With hundreds of varieties of potatoes to choose from, it can be daunting to figure out which one to use for potato salad. But fear not, here are a few basic things to keep in mind when you're browsing the potato aisle at the store so that you choose the best one.
The Type of Potato Matters: Waxy Is Better Than Starchy
Potatoes are generally divided into three categories based on texture:
- Waxy: These thin-skinned potatoes have the least amount of starch and retain their shape well when boiled, making them our favorite for potato salad. Thin skins also mean that peeling is optional if you're short on time or like a more rustic salad. What to look for: Red, new, or fingerling potatoes are the most common varieties.
- In-Between: Also known as all-purpose potatoes, these have more starch than waxy potatoes, but will generally work well in most potato dishes, including potato salad. What to look for: White and Yukon Golds are reliable in-between potatoes to always have around.
- Starchy: For potato salad, you'll want to stay away from starchy, thick-skinned potatoes like russets, which will fall apart during the cooking process. What to look for: Russets.
So the shortcut tip is this: Look for waxy potatoes for potato salad. Tiny red potatoes from the farmers market or the Teeny-Tiny Potatoes at Trader Joe's are some of our favorites for potato salad.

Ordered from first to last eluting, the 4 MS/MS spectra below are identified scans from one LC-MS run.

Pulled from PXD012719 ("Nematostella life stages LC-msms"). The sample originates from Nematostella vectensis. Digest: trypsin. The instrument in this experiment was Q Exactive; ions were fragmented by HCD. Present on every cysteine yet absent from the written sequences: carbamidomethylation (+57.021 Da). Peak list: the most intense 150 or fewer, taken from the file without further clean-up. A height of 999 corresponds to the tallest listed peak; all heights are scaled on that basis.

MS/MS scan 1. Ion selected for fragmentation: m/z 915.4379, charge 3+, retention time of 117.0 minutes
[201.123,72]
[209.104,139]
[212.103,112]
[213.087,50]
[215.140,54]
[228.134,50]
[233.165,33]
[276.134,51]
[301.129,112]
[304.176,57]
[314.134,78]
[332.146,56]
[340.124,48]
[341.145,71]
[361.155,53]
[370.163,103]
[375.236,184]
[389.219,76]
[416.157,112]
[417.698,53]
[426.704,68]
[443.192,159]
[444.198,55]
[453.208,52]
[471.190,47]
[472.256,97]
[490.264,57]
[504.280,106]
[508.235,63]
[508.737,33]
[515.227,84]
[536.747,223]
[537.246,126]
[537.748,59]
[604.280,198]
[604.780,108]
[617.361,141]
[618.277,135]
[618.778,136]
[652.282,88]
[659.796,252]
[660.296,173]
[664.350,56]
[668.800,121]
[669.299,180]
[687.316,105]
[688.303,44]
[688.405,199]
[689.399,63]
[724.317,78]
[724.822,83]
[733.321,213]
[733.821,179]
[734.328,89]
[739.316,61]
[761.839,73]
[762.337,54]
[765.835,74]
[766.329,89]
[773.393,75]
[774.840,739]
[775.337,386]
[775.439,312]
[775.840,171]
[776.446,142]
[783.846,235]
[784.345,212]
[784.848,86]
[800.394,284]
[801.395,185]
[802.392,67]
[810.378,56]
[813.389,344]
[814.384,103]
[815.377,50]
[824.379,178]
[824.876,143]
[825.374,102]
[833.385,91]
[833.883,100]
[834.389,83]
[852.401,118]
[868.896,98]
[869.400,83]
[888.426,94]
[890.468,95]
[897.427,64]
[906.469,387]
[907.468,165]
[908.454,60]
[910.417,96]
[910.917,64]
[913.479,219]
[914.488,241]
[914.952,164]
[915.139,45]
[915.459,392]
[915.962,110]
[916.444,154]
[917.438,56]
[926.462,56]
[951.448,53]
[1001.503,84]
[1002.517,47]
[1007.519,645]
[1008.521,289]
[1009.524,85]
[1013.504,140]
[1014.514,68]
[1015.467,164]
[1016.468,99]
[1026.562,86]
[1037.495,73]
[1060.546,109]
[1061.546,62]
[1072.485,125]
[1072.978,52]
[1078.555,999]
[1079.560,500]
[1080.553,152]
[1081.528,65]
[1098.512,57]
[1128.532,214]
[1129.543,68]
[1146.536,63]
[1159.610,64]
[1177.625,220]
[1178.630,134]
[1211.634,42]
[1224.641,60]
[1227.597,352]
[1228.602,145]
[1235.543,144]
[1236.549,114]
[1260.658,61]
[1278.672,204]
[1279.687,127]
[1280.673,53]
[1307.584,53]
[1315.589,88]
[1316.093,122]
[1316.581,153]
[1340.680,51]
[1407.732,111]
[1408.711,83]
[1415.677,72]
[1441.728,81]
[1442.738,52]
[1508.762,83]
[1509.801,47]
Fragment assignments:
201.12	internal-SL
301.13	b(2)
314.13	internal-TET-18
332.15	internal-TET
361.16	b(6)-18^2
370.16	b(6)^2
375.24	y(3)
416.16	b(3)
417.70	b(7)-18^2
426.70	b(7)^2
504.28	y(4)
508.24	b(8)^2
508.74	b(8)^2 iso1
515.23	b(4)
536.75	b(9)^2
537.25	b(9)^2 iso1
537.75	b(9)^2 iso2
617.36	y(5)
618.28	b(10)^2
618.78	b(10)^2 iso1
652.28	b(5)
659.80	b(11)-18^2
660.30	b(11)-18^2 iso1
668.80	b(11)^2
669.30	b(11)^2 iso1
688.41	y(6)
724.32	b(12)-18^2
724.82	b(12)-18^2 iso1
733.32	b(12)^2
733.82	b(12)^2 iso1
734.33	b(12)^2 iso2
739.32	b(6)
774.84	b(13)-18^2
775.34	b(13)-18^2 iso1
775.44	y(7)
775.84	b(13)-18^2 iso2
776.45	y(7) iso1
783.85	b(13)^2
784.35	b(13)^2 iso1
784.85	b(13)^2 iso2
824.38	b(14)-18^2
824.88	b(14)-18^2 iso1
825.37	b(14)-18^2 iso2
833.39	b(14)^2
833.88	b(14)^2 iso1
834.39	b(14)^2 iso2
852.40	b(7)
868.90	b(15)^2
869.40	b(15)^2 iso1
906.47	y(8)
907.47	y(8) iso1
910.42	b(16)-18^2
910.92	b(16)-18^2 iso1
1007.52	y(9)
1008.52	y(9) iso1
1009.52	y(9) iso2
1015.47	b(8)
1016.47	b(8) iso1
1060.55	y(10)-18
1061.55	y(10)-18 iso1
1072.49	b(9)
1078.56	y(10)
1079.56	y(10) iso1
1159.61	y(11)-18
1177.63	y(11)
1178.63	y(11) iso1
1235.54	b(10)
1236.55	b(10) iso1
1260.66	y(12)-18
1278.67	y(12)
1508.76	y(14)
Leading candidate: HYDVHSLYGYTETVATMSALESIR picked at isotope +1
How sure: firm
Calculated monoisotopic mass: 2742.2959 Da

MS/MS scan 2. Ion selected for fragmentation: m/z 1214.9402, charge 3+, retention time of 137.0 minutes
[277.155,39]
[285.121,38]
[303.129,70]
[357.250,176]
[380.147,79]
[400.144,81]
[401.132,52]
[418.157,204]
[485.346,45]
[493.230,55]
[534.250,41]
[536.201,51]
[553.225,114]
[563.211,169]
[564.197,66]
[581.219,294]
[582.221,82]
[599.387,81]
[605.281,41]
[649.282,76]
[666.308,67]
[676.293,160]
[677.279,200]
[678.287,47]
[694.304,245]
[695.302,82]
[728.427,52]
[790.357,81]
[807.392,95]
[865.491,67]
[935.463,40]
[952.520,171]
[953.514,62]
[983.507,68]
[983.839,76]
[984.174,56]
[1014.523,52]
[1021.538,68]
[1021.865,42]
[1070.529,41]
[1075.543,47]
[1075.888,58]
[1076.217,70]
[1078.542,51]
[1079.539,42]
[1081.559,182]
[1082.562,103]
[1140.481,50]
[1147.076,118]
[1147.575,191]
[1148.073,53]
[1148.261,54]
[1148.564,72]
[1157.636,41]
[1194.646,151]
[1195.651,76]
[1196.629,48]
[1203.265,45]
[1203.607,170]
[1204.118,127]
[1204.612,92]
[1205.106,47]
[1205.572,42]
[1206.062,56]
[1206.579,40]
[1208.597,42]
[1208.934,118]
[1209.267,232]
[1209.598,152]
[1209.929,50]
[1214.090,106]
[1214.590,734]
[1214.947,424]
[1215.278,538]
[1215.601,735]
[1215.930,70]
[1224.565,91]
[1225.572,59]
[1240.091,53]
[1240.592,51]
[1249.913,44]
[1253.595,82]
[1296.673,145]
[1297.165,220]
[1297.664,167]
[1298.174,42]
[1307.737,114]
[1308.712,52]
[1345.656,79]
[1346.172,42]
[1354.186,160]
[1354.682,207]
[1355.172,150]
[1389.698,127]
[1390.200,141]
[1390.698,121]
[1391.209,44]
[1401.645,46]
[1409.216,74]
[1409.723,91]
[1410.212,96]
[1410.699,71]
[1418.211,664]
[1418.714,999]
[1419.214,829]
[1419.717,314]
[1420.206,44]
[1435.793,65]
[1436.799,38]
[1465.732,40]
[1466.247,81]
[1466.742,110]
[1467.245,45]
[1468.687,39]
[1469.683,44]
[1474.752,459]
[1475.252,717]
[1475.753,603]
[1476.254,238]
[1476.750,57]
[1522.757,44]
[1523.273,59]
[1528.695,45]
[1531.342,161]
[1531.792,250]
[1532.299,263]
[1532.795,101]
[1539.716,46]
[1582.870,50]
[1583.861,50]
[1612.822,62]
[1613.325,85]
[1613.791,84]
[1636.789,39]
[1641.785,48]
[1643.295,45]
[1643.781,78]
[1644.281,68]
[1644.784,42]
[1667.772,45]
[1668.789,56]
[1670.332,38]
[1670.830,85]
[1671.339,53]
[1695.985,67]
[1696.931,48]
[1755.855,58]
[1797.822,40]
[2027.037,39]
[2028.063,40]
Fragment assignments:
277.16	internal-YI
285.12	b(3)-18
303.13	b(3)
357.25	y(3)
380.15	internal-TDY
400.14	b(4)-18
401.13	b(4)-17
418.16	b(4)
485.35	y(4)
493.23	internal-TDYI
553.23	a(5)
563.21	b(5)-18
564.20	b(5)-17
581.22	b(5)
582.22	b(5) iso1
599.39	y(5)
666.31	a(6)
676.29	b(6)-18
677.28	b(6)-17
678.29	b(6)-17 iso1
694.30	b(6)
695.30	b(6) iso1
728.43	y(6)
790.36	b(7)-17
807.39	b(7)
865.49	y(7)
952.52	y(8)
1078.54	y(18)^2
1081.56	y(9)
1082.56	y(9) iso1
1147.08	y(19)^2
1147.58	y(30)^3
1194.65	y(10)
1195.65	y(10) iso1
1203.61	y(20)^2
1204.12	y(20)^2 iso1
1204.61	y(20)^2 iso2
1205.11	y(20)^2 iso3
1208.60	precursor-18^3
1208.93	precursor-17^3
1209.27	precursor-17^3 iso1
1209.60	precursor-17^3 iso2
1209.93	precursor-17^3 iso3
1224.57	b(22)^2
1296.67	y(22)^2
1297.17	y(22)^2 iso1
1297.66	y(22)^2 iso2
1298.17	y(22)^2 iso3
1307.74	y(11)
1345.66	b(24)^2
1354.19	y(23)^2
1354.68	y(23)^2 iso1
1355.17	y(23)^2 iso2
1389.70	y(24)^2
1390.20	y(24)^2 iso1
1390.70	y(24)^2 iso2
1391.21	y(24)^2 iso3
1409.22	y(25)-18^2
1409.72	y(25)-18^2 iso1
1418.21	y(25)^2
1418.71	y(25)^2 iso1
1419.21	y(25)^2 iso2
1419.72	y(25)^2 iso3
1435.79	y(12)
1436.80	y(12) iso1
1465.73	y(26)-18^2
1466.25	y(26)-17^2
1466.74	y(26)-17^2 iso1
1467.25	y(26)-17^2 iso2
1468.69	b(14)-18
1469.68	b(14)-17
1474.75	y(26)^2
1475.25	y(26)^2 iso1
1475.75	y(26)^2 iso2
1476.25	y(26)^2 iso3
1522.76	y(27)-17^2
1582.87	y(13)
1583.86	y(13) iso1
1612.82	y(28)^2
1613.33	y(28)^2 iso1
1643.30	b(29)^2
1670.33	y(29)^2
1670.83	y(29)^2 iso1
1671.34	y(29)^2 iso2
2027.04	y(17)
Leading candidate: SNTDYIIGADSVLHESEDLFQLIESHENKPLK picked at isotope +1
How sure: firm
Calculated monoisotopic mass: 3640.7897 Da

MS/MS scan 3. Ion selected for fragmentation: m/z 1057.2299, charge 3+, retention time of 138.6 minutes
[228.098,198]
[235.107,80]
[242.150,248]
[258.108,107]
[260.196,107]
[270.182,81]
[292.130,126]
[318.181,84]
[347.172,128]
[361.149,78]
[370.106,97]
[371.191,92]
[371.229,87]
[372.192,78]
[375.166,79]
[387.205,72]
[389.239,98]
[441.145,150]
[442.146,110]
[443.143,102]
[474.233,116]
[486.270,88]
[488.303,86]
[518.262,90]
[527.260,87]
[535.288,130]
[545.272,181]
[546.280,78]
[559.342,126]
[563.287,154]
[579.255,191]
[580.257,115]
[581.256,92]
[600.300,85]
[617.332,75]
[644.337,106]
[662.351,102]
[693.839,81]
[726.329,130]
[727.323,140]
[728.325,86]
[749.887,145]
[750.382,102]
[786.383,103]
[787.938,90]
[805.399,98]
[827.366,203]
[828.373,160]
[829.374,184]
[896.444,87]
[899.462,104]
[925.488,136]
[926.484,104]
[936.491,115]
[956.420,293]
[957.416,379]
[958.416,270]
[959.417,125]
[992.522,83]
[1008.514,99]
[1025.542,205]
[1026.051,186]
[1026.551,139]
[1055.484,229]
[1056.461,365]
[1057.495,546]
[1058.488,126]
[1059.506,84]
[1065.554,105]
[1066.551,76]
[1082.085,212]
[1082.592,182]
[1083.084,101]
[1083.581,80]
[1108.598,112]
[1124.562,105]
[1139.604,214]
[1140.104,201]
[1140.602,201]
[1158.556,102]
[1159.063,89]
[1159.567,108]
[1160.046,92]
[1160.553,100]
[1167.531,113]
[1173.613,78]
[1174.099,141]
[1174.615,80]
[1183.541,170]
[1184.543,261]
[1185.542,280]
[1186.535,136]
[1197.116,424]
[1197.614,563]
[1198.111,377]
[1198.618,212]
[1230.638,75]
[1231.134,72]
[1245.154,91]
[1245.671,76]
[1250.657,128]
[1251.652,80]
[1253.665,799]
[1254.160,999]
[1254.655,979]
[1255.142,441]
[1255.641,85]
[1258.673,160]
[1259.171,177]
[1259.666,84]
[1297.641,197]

How to Buy and Store Potatoes for Potato Salad
Now that you know what kind of potatoes to get, here are things to keep in mind when buying and storing them.
- Choose small potatoes for the best flavor, and try to find ones that are all about the same size if you like to boil your potatoes whole so that they all cook evenly in the same amount of time.
- Don't choose potatoes that have have sprouted, are wrinkly and seem dried out, or have lots of blemishes. Stay away from any potatoes that have a greenish tone to them- they've been exposed to too much light and will taste bitter.
- Once you get the potatoes home, make sure they're completely dry, then store them in a brown paper bag in a cool, dark, place for up to a few weeks.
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(Image credits: Nealey Dozier; Emma Christensen)